To what extent would a different group or a different process have distilled a different set of facts from the schizophrenia literature? A serendipitous point of reference in this regard is the recent work of Tandon et al.113 Rather than group consensus informed by expert consultation, these reviewers performed a systematic review of 6000 abstracts and over 2000 articles. In many respects, their final list bears a striking similarity to ours. This is likely in large part because both adopted a similar structure (in their case clinical features, epidemiology, neurobiology, and treatment) and both took advantage of the recent proliferation meta-analyses. There are still a number of noteworthy differences that the authors of that work and this project are reconciling.114 For example, that work highlights as a fact a 2-fold increase in age-standardized mortality beyond the increased risk for suicide. This is a well-supported finding that had so far not come to our attention.
The current set of facts is the product of a number of additional constraints. We have endeavored to make statements that are consistent with the current state of our knowledge, integrate a very large literature into a manageable number of facts, preserve accessibility to a broad audience by avoiding jargon where possible, and be sensitive to the different perspectives of caregivers, patients, and patients’ family members. As the list continues to be refined in the future, it will be useful to keep in mind the importance of falsifiability by tightening the statements and strengthening the parameter estimates.
In this special section, there are 3 accounts by leading theoreticians about how these key facts should be understood from each of their perspectives. First, Drs Stephan, Friston, and Frith (in press) describe how an NMDA-induced failure of synaptic connectivity can give rise to these various phenomena. Next, Drs Howes and Kapur (in press) outline a revised dopamine hypothesis, incorporating recent work on dopamine's role in ascribing motivational importance, or “salience.” Finally, Drs Fatemi and Folsom (in press) draw attention to neurodevelopmental models of schizophrenia. Such models are informed by changes in the nervous system through embryogenesis and childhood and are conscientious of the kinds of insults that can derail normative developmental trajectories. These 3 papers go far beyond accounting for our 10 test facts, however. For interested readers, they open up the depth of the literature that supports their perspective. The authors also had challenges to address a sticky question: what evidence would cause them to abandon their hypothesis.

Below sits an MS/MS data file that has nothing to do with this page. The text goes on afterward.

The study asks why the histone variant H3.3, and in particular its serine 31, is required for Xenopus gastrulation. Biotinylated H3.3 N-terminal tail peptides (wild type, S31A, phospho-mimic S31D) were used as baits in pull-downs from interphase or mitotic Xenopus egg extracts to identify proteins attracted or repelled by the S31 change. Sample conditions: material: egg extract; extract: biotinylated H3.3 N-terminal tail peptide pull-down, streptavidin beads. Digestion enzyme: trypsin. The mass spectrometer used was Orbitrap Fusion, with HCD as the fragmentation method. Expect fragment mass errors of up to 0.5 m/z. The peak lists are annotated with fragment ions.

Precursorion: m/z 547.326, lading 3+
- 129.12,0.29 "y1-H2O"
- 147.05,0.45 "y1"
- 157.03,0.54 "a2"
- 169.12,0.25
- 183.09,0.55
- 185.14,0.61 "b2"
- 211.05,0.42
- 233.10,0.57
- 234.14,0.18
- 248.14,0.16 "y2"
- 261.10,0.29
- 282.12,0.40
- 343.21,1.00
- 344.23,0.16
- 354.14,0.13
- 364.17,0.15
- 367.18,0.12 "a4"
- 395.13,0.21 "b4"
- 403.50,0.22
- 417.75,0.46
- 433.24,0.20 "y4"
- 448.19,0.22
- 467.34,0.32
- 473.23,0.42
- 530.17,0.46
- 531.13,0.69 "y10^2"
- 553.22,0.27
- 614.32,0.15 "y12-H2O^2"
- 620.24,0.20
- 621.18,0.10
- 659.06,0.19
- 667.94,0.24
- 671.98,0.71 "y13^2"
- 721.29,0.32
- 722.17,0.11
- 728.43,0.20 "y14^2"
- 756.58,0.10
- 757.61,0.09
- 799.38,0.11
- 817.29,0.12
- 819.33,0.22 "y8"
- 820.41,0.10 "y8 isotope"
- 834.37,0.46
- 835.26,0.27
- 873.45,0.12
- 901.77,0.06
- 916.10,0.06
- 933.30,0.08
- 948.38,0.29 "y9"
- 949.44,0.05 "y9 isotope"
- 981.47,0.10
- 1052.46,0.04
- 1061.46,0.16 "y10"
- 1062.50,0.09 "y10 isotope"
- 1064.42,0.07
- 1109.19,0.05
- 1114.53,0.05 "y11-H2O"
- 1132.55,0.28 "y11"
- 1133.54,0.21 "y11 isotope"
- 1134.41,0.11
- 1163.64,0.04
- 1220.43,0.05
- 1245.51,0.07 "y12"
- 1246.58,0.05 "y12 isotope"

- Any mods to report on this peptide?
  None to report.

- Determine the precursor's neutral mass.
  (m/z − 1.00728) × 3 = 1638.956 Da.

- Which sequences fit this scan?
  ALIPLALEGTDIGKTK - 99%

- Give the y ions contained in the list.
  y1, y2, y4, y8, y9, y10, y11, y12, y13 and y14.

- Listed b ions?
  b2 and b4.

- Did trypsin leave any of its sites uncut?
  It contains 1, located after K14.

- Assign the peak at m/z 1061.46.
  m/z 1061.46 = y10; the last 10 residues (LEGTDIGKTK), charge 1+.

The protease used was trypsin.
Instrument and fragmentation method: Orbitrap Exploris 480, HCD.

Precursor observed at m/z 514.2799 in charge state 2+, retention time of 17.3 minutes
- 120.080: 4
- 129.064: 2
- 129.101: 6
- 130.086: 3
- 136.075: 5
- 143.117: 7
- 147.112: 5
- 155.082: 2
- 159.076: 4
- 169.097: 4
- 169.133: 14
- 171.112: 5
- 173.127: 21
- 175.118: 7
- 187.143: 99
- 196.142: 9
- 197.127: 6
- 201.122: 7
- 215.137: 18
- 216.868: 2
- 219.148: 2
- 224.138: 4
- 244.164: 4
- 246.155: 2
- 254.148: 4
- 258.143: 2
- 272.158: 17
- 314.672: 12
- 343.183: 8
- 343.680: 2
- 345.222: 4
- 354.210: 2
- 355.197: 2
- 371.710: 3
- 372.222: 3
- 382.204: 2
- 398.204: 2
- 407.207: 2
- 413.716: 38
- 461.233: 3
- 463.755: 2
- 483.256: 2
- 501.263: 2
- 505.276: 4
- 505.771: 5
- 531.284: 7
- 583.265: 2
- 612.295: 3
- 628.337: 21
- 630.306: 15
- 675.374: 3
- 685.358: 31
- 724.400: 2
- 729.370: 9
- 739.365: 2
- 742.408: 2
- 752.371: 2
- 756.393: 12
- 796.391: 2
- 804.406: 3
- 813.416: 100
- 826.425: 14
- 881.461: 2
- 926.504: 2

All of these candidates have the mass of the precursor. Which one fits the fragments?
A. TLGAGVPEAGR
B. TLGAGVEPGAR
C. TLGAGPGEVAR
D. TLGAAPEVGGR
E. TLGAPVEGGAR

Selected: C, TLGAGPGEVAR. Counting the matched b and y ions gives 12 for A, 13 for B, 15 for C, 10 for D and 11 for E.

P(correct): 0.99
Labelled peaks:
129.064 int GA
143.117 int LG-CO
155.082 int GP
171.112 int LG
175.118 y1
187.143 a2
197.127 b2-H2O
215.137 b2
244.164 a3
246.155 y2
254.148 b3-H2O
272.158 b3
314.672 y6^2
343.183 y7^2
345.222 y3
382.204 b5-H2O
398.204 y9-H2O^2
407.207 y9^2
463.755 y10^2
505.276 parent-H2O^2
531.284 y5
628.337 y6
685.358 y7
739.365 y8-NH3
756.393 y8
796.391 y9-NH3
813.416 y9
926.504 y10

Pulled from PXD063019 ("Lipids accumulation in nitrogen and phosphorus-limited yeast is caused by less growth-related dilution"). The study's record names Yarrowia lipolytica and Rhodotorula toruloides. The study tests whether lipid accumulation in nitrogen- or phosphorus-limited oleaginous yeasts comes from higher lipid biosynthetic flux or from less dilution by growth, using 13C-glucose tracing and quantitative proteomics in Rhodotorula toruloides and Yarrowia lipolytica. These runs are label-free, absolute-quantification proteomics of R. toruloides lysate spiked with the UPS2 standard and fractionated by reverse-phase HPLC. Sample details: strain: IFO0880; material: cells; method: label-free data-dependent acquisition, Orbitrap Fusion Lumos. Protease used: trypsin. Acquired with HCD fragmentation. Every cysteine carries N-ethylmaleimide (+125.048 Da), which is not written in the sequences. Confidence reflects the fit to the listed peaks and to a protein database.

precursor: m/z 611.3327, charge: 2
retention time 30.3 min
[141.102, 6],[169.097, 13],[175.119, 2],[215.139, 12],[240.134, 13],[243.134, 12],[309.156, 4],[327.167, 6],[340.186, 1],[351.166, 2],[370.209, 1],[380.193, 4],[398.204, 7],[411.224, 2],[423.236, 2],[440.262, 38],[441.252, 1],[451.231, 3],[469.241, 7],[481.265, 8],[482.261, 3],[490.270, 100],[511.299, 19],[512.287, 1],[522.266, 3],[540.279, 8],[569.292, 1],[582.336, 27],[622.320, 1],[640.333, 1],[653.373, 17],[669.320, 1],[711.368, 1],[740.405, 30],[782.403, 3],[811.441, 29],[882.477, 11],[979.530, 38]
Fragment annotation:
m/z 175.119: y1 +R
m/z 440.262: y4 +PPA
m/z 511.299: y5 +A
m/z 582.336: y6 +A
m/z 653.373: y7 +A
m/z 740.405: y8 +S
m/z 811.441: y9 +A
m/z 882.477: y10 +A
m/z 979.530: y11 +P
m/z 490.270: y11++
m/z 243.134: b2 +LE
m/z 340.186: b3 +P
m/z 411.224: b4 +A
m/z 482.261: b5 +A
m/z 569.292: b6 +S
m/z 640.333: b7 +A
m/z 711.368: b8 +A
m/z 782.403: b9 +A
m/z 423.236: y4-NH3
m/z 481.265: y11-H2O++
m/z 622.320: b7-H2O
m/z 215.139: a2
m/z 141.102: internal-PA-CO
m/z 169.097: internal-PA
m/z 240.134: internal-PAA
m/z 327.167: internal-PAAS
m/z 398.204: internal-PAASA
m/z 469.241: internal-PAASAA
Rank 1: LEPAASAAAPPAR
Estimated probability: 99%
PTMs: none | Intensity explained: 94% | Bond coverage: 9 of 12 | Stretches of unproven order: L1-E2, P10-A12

The last paper of this special section is contributed by Tyrone Cannon of the University of California at Los Angeles. Dr Cannon's crucial contribution to this project is to reflect on our state of theorizing and to highlight the challenges of theorizing in a field bedeviled by quasi-experimental data (Cannon, in press). In reflecting upon the theories that can be built around the current set of facts, he notes they are not incompatible. As a result, an important next step is to further draw out the implications of each position to more fully delineate the domains in which they make conflicting predictions. This endpaper is particularly suitable for the current project, which began with the goal of comparing theories on a level playing field of facts. Cannon's conclusions move the challenge back to theories, by asking that they specify more rigorously the ways in which they differ in their implications and predictions. Of course this is not merely the role of their proponents, but it is a challenge for all of us in the field to strengthen and systematize our thinking about these issues.
National Institutes of Health (MH079262 and MH084861) to A.W.M.
We gratefully acknowledge the expertise and efforts of the Minnesota Consensus Group, whose members include (in alphabetical order) S. Hossein Fatemi, Irving I. Gottesman, William Iacono, Daniel Hanson, Kelvin O. Lim, Peter Milev, Steven Olson, Scott Sponheim, John Vuchetich, and Tonya White. We are also grateful to the efforts and invaluable suggestions of Hakon Hemier at the Schizophrenia Research Forum and Audra Moran at NARSAD, the World's Leading Charity Dedicated to Mental Health Research. We are also indebted to all the scientists who took the time to review the preliminary list of facts at the Schizophrenia Research Forum and provided important feedback for the Consensus Group to integrate. While these contributors are too numerous to list individually, our gratitude toward them is in no way diminished. Thanks also to Megan Rozman of the TRiCAM laboratory.